• Height of each row is equal to the highest element in the row
  • Width of each column is equal to the widest element in the column

Column and row constraints

As mentioned, by default, the columns and rows are sized based on the components inside. Fortunately, you can have better control over how individual columns and rows are sized.

There are ColumnContstraints and RowConstraints classes, which are used for this.

You have basically two options. Either set percentage of available space for individual rows and columns, or you set preferred width/height. In the latter case you can also define preferred behavior when the columns and rows are resized.


This is quite straightforward. You can set a percentage of the available space to be occupied by the given row or column. When the layout is resized, the rows and columns are resized as well to match the new size.

        <ColumnConstraints percentWidth="50" />
        <ColumnConstraints percentWidth="50" />
        <RowConstraints percentHeight="50" />
        <RowConstraints percentHeight="50" />

The same example in Java:

GridPane gridPane = new GridPane();

ColumnConstraints col1 = new ColumnConstraints();
ColumnConstraints col2 = new ColumnConstraints();
gridPane.getColumnConstraints().addAll(col1, col2);

RowConstraints row1 = new RowConstraints();
RowConstraints row2 = new RowConstraints();
gridPane.getRowConstraints().addAll(row1, row2);

Absolute size

Instead of defining percentage size, you can define preferred and minimal size. In addition to that, you can specify how the row/column should behave on resize. Columns are using hgrow property, and rows have vgrow.

These properties can have three distinct values.

  • NEVER: Never grow or shrink on resizing. The default value.
  • ALWAYS: When resized, all the elements with this value are either stretched to fill the available space or shrank.
  • SOMETIMES: These elements are resized only if there are no other elements with ALWAYS.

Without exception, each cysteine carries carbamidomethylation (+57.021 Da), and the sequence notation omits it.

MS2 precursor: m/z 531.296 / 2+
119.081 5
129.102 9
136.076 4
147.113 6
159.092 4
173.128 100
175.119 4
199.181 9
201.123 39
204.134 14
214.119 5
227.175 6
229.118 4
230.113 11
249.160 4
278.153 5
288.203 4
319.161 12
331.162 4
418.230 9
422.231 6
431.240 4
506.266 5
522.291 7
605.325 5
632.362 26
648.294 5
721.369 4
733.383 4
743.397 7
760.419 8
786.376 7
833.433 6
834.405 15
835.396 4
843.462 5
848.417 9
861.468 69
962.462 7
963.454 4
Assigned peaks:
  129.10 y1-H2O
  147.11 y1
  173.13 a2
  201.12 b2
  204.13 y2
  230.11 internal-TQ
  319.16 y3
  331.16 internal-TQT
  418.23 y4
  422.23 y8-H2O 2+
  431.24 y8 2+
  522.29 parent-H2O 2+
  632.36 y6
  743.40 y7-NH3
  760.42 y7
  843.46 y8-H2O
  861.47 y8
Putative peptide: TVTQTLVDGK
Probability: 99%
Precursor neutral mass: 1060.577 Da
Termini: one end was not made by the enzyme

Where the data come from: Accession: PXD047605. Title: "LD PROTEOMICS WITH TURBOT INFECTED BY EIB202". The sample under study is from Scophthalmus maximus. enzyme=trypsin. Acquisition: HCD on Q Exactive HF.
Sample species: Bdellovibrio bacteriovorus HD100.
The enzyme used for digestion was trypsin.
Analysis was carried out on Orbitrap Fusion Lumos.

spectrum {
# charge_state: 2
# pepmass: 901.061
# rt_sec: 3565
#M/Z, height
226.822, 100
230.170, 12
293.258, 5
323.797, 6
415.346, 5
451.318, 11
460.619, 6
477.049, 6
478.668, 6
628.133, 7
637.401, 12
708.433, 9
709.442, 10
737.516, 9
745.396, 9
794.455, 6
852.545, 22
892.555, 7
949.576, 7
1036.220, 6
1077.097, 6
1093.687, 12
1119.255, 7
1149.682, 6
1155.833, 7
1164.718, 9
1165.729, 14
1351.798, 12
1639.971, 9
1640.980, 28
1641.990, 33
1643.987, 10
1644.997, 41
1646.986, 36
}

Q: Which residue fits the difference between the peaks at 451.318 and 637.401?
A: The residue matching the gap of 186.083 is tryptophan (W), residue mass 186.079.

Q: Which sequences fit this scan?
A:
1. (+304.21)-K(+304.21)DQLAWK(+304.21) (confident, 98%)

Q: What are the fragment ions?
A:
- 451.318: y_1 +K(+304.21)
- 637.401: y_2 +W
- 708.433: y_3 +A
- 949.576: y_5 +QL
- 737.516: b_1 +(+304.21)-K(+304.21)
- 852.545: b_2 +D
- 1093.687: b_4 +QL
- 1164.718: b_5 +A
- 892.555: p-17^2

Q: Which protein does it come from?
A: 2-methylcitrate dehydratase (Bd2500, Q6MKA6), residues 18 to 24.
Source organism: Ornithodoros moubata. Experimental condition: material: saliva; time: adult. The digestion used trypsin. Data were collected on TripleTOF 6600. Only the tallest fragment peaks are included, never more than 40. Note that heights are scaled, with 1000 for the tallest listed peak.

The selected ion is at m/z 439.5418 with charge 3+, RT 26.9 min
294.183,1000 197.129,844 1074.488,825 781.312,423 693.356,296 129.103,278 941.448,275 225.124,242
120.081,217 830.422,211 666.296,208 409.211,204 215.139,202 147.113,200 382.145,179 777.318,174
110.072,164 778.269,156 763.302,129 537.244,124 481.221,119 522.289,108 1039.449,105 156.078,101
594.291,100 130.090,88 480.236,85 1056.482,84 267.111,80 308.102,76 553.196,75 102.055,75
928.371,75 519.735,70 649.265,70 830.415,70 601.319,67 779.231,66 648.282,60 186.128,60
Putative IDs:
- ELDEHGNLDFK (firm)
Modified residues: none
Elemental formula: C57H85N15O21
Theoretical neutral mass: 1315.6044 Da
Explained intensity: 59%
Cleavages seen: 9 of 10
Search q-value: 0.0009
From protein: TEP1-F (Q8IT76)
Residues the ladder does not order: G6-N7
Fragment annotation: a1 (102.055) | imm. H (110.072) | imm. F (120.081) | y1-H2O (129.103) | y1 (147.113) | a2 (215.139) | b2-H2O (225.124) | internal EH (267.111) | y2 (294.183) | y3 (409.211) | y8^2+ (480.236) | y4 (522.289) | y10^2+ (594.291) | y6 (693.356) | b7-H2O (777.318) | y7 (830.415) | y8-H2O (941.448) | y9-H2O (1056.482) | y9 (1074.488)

<ColumnConstraints minWidth="50" prefWidth="100" />
        <ColumnConstraints minWidth="50" prefWidth="100" hgrow="SOMETIMES" />
        <RowConstraints minHeight="50" prefHeight="100" />
        <RowConstraints minHeight="50" prefHeight="100" vgrow="SOMETIMES" />

The same example in Java:

 GridPane gridPane = new GridPane();

ColumnConstraints col1 = new ColumnConstraints();
ColumnConstraints col2 = new ColumnConstraints();
gridPane.getColumnConstraints().addAll(col1, col2);

RowConstraints row1 = new RowConstraints();
RowConstraints row2 = new RowConstraints();
gridPane.getRowConstraints().addAll(row1, row2);

You can also specify maxHeight and maxWidth for individual rows and columns.


BorderPane is a layout with five sections:

  • Top
  • Bottom
  • Right
  • Left
  • Center

You can assign components to the individual sections of the BorderPane:


Now the same example in Java:

Label top = new Label("TOP");
Label bottom = new Label("BOTTOM");
Label left = new Label("LEFT");
Label right = new Label("RIGHT");
Label center = new Label("CENTER");

BorderPane borderPane = new BorderPane();


All the regions except the center have a fixed size. The center then fills the rest of the space.

Top and Bottom regions are stretched across all the available horizontal space. Their height is based on the height of the component inside.

Left and right fill all the available vertical space (except what's occupied by top and bottom). Their width is dependent on the width of the component inside.

The center has a dynamic size and fills the rest of the space not occupied by other sections. Let's look at an example:

What's next

Now when we know how to use various layouts, we'll cover how to style JavaFX components using CSS.